For the past few years, Google has been cutting short URLs in the Chrome browser Omnibox search bar due to security concerns because it was supposedly difficult for users to identify which domains were safe and not a security threat.
In a report released today by Engadget and based on a document spotted by Android Police, this is all about to change as Google will end its battle with the URL bar and start showing full URL addresses once again in Chrome. Google's attempt to oversimplify the address bar with its Omnibox approach could never truly get it right and became a highly criticized albatross often cited by users as a failure that did not improve their browsing experience. There was even a time where Google wanted to completely remove the URL in its entirety and simply show search terms.
The simplified Omnibox approach would hide the https://www and would only share the domain name. At the time Google Chrome manager Adrienne Porter stated to Wired " They're hard to read, it's hard to know which part of them is supposed to be trusted, and in general I don't think URLs are working as a good way to convey site identity."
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As time has gone on, many have lambasted Google for attempting at all. A report from Hacker News pointed out that two different sites could appear to be the same, leaving users open to phishing attacks and other risks. Google, for its part, has recognized this failed concept and has tossed it into the trash bin according to a statement by tech lead Emily Stark " This experiment didn't move relevant security metrics, so we're not going to launch it."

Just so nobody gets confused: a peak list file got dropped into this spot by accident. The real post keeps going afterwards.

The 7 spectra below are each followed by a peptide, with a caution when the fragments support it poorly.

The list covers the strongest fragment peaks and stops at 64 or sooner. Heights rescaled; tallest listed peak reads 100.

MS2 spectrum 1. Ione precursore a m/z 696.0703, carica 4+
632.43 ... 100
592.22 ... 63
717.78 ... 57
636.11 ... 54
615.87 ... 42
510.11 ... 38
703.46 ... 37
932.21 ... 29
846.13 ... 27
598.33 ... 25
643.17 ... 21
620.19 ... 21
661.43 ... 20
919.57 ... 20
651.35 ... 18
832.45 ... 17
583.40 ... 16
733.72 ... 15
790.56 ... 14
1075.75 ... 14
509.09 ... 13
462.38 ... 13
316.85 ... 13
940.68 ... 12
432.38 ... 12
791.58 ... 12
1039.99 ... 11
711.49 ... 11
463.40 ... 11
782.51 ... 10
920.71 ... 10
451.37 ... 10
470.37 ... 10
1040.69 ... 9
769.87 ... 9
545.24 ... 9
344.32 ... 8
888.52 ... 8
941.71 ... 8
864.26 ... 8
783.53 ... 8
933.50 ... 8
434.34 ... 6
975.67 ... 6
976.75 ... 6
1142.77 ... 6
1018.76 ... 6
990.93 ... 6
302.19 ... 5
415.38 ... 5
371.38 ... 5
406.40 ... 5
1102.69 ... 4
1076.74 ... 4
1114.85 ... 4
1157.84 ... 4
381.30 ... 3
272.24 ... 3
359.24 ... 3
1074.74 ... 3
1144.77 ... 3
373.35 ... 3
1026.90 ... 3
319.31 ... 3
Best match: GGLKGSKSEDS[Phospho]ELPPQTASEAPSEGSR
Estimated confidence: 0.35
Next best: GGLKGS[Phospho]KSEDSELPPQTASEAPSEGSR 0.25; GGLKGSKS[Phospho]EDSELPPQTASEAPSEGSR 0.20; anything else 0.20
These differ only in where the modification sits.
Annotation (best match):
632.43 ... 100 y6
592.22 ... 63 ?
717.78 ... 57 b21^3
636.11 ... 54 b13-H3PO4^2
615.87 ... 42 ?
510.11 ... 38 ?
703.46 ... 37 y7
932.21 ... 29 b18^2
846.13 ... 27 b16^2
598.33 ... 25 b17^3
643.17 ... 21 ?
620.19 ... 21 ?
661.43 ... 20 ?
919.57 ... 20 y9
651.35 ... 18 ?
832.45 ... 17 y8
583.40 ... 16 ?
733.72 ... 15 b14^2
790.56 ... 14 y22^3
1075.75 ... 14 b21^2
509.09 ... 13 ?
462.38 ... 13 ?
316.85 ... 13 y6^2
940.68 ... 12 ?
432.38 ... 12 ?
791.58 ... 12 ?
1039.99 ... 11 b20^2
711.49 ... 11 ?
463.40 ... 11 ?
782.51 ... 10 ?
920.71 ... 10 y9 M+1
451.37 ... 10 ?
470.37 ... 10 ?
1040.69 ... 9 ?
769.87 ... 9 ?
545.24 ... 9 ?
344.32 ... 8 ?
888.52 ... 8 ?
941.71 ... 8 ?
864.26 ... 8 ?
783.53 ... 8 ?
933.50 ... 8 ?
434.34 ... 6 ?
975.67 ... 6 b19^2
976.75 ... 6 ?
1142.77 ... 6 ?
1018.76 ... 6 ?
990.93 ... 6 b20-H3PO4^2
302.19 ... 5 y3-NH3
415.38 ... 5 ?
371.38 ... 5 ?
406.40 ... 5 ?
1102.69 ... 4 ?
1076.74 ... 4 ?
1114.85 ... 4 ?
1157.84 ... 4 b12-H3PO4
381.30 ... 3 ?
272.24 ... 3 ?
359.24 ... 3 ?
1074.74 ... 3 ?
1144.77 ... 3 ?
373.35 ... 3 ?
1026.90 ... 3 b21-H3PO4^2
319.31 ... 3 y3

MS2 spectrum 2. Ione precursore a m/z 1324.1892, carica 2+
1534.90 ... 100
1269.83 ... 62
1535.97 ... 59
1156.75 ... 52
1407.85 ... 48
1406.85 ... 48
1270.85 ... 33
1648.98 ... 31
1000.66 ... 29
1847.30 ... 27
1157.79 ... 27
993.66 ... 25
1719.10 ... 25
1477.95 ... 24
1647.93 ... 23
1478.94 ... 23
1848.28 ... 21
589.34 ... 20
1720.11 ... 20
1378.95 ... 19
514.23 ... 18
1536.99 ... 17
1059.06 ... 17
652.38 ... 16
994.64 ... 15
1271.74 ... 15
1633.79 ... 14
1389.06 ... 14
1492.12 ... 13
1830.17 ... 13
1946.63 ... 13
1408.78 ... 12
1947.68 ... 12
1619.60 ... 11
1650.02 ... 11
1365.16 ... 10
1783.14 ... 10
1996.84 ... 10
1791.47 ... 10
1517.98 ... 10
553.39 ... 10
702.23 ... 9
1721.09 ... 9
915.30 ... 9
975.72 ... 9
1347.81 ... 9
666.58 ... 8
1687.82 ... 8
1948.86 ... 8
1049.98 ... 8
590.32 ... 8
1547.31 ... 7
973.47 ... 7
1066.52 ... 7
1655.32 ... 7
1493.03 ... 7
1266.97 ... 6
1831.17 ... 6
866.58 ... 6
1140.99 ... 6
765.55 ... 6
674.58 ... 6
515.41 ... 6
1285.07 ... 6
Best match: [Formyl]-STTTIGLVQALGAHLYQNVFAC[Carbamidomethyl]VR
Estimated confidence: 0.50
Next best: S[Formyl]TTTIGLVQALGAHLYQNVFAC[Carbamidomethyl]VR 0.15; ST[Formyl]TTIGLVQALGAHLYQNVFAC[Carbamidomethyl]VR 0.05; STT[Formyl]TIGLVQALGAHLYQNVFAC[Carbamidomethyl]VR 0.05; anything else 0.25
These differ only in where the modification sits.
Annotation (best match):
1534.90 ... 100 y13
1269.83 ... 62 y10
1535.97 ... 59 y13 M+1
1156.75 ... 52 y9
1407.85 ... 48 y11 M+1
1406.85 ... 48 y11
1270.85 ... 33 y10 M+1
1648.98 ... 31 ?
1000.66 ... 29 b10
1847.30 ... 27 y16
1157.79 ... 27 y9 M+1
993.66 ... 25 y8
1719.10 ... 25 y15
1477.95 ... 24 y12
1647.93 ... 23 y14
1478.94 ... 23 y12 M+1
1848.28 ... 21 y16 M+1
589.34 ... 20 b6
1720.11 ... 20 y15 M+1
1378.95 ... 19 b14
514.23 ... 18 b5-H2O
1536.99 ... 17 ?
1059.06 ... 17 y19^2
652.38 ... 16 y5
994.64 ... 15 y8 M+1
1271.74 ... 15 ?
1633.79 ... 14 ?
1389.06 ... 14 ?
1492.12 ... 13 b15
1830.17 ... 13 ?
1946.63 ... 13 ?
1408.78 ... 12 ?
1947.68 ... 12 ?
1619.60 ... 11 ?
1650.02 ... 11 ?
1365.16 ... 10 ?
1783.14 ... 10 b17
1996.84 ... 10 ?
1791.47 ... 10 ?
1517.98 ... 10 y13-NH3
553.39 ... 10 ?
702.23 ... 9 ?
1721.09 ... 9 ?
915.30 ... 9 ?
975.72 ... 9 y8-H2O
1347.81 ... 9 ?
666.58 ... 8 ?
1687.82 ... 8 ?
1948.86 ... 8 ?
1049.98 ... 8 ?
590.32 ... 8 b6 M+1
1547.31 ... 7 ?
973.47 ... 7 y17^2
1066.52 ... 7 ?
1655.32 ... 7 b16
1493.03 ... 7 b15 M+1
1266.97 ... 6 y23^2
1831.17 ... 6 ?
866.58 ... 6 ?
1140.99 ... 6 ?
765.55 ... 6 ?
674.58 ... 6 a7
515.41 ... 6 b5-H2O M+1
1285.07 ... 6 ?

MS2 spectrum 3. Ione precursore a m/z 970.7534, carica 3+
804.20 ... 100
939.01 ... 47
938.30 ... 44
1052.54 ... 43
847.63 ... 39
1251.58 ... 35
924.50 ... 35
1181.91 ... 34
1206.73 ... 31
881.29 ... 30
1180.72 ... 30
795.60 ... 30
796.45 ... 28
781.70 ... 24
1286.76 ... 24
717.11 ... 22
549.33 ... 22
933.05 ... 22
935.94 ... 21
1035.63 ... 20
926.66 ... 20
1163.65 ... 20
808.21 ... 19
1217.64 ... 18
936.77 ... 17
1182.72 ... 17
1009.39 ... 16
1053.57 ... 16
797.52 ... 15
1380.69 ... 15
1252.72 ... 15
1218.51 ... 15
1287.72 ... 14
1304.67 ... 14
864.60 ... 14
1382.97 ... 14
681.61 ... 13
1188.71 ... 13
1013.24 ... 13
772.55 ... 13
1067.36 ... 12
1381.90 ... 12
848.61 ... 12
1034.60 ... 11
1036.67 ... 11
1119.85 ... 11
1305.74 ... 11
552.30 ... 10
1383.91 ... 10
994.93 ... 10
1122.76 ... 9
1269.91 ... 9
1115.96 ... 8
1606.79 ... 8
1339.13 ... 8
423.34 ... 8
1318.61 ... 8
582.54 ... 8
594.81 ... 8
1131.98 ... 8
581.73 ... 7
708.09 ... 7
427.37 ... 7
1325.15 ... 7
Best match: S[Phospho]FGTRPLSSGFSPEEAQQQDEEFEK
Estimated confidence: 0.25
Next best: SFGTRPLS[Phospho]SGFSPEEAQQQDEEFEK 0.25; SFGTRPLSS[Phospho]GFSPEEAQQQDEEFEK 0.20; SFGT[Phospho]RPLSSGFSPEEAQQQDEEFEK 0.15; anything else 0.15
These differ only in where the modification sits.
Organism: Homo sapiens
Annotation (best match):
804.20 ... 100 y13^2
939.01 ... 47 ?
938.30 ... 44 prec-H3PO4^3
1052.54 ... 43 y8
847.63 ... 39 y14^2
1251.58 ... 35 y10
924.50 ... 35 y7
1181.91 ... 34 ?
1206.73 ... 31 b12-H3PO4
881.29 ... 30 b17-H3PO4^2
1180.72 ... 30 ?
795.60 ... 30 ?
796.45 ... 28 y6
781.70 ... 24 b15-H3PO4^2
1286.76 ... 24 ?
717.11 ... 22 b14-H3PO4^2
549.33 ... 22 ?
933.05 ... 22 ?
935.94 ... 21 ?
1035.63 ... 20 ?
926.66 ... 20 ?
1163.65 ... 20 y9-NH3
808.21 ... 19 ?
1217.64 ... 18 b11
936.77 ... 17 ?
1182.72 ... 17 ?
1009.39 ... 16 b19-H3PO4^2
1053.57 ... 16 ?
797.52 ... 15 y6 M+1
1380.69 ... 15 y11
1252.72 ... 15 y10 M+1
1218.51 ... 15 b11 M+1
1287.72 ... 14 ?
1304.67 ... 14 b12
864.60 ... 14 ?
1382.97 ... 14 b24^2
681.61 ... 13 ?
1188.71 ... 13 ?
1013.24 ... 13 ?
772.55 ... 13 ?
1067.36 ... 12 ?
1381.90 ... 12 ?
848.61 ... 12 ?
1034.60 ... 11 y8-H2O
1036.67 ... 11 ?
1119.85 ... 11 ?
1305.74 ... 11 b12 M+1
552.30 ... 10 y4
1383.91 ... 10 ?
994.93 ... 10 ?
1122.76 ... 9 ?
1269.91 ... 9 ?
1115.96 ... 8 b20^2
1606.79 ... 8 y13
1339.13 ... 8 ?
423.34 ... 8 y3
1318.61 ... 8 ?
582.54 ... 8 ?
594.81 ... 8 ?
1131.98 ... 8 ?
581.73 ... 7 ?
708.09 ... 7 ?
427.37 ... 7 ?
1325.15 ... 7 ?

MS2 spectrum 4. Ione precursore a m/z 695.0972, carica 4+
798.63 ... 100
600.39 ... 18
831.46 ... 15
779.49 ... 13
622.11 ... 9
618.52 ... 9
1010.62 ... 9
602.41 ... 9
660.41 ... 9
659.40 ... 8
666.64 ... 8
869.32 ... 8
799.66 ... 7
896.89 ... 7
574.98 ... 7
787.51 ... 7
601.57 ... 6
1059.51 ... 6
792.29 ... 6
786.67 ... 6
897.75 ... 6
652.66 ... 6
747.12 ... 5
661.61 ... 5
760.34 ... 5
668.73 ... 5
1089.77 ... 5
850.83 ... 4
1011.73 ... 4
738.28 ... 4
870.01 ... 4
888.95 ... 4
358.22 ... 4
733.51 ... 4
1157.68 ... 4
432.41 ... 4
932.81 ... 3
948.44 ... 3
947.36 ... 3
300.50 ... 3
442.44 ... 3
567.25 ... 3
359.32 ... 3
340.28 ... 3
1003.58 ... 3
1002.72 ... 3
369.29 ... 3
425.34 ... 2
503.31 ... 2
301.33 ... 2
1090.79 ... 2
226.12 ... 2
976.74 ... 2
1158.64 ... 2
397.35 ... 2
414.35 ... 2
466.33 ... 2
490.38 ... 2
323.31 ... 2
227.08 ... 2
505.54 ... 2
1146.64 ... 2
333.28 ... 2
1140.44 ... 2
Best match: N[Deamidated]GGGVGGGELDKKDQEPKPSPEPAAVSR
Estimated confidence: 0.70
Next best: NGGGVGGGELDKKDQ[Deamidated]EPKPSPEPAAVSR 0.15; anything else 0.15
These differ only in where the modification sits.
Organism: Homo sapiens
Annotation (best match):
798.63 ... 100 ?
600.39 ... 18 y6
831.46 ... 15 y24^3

The change is currently live in Chrome 91, and only the https:// is still hidden by default but, if you right-click on the Omnibox and select always show full URL, it will change the setting.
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Mark has spent 20 years headlining comedy shows around the country and made appearances on ABC, MTV, Comedy Central, Howard Stern, Food Network, and Sirius XM Radio. He has written about every topic imaginable, from dating, family, politics, social issues, and tech. He wrote his first tech articles for the now-defunct Dads On Tech 10 years ago, and his passion for combining humor and tech has grown under the tutelage of the Laptop Mag team. His penchant for tearing things down and rebuilding them did not make Mark popular at home, however, when he got his hands on the legendary Commodore 64, his passion for all things tech deepened. These days, when he is not filming, editing footage, tinkering with cameras and laptops, or on stage, he can be found at his desk snacking, writing about everything tech, new jokes, or scripts he dreams of filming.